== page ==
Written By: Michele Mazzoleni
Michele Mazzoleni of Research Affiliates describes the history and characteristics of alternative risk premia, noting that careful consideration of potential pitfalls is necessary if they are to be implemented successfully
Alternative sources of returns to traditional asset classes constitute a compelling proposition for improving investment portfolio performance. These alternative solutions, frequently categorised under the umbrella of alternative risk premia (ARP), exploit uncorrelated sources of premia across major asset classes and aim to deliver absolute returns and diversification, especially during major equity drawdowns. How do ARP strategies actually work? What are some of their potential challenges, and how can these issues be addressed?
How do alternative risk premia strategies work?
ARP strategies should not be viewed as a mystery, because they typically build on the familiar concept of factor investing. Specifically, investment factors systematically exploit patterns in capital markets to generate return premia from long-short positions. For instance, consider an investment universe composed solely of a group of developed equity market indices. Collectively, these equity markets deliver a global equity premium, or equity beta, to investors. This global equity premium is the key ingredient in most portfolios. Unfortunately, equity beta can be volatile and suffer severe losses, as we experienced during the 2008 global financial crisis.
ARP strategies can protect a traditional portfolio during these major drawdowns. In its simplest form, an alternative strategy would rank the developed market indices based on some predictive characteristic, for example, book-to-price or trailing 12-month returns. Subsequently, by investing in futures markets, it would buy the equity markets with the highest rankings and sell the ones with the lowest rankings. Effectively, this long-short portfolio would hedge the global equity beta, while on average extracting a return premium. Importantly, this premium should, and will aim to deliver exactly when global equity markets experience significant drawdowns.
The term factor investing underscores an investment process that is quantitative in nature and potentially more transparent and accessible than what hedge funds offered in the past. Indeed, factor investing was often labelled as proprietary research or unique skill, suggesting the manager had a secret sauce. These strategies were only available through black-box, high-fee, and difficult-to-access fund structures. Yet, over the last decade, the returns generated by these alternative solutions have been in part explained and broken down into various return drivers, such as carry, value, and trend following. These advancements mean that today’s investors can access many of these uncorrelated sources of returns through more understandable, lower-fee, and easier-to-access ARP strategies.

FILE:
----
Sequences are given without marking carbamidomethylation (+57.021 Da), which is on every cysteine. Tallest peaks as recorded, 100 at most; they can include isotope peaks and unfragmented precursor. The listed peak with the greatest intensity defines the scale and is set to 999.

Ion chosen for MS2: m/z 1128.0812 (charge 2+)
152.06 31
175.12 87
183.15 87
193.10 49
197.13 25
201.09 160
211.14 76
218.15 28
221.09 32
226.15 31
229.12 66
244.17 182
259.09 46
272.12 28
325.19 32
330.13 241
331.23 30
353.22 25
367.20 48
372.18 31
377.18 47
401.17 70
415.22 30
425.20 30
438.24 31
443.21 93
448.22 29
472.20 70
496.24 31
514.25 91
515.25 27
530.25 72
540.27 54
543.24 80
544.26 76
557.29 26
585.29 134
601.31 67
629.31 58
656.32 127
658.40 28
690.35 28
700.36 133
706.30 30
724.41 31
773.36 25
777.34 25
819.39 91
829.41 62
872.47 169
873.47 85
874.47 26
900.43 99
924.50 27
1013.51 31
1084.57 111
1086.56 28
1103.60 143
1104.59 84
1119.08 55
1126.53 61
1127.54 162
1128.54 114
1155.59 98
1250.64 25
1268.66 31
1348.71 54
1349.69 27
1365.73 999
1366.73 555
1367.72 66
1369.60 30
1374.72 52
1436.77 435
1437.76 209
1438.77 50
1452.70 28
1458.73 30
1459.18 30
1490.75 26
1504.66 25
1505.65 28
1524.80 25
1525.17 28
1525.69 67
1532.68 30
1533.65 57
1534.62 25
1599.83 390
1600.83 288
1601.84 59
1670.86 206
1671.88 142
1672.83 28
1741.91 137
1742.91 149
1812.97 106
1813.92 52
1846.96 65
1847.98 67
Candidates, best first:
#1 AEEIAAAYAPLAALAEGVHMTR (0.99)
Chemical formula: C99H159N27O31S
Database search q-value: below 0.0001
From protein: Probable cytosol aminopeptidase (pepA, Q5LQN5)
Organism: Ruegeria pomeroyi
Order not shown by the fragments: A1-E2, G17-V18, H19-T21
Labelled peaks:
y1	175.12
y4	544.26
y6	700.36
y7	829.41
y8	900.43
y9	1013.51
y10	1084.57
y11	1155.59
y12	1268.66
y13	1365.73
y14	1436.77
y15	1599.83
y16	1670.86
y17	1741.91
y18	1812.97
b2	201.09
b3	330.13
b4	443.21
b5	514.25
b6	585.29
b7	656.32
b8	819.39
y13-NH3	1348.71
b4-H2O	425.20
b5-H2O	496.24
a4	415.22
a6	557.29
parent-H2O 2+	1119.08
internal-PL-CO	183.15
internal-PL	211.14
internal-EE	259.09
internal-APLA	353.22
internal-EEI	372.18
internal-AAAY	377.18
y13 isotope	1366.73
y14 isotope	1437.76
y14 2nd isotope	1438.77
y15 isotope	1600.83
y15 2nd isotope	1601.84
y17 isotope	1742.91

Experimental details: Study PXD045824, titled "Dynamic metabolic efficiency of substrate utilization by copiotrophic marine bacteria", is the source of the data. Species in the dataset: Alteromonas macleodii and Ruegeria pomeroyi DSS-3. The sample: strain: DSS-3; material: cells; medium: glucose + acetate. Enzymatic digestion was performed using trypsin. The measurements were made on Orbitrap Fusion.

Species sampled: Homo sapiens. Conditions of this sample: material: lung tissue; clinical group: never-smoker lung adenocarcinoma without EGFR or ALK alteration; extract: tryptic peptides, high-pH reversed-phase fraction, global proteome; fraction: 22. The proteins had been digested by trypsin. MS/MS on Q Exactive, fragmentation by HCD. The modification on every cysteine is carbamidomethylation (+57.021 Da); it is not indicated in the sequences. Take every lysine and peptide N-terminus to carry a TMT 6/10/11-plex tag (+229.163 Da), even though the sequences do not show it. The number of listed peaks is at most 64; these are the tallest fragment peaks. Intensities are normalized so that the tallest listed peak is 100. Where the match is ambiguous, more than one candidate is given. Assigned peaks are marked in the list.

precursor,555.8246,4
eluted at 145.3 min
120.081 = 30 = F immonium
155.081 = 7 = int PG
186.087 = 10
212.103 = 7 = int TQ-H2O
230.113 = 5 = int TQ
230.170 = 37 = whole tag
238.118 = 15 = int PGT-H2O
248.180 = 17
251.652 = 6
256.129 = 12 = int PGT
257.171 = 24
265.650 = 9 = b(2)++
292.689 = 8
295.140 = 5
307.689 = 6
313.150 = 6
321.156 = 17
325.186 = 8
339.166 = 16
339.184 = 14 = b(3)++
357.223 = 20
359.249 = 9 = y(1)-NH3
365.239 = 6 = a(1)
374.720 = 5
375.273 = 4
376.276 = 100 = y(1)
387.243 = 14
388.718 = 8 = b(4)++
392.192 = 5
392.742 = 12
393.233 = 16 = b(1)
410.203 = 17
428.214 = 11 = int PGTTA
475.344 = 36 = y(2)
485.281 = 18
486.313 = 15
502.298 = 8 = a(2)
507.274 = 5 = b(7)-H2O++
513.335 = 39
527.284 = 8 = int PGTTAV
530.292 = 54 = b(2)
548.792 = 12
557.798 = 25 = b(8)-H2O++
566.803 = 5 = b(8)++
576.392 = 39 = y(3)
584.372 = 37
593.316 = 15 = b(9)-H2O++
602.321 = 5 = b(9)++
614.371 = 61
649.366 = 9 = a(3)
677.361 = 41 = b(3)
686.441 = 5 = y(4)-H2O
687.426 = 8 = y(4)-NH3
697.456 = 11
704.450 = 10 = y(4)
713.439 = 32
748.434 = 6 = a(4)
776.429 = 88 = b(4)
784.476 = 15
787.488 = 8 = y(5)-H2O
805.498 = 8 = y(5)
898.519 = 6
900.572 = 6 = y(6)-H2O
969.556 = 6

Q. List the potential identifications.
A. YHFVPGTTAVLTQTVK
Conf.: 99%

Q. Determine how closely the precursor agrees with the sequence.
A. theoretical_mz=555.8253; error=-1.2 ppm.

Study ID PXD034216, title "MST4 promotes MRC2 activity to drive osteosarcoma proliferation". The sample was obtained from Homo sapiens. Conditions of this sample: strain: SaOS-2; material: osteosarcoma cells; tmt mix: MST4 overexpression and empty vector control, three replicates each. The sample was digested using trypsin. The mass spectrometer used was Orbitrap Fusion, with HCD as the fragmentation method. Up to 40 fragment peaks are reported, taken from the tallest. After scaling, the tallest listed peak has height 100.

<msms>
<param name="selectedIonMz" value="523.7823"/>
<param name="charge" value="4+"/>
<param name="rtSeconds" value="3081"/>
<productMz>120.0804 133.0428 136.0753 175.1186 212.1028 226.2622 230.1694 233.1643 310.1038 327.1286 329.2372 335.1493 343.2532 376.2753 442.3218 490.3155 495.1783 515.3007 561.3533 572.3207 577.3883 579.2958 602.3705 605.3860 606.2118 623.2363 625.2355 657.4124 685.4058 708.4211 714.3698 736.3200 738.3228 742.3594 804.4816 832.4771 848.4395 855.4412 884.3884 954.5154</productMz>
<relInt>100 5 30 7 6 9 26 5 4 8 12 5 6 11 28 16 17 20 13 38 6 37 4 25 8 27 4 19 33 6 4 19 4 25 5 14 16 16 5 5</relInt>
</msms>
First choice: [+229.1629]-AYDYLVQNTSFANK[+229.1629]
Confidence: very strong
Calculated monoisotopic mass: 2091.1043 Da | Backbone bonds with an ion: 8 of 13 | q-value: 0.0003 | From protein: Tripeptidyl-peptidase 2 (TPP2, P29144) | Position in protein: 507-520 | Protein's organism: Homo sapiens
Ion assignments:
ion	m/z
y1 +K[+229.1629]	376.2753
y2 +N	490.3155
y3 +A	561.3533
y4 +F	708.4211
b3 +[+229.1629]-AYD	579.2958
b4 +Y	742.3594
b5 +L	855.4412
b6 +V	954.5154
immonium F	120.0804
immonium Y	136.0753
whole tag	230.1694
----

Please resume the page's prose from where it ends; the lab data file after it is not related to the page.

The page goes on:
Robust investment factors are typically rooted in intuitive economic foundations and have been proven to work across major asset classes and time periods. The carry factor, which systematically seeks assets with relatively high yields, originates from the hedging needs of a particular group of investors – for example, those investing in commodities – or can be related to the macroeconomic profile of a country, such as in foreign currencies.
The value factor is well characterised by the discomfort required to hold unloved cheap securities. Such a burden should require compensation in the form of excess returns. The spirit of trend following is revealed by its name – which indicates buying winners and selling losers – and is at least partially associated with investors’ overreaction to news. Remarkably, evidence of trend chasing goes back centuries, from the Dutch tulip craze in the 1630s to the stock market of Imperial Russia.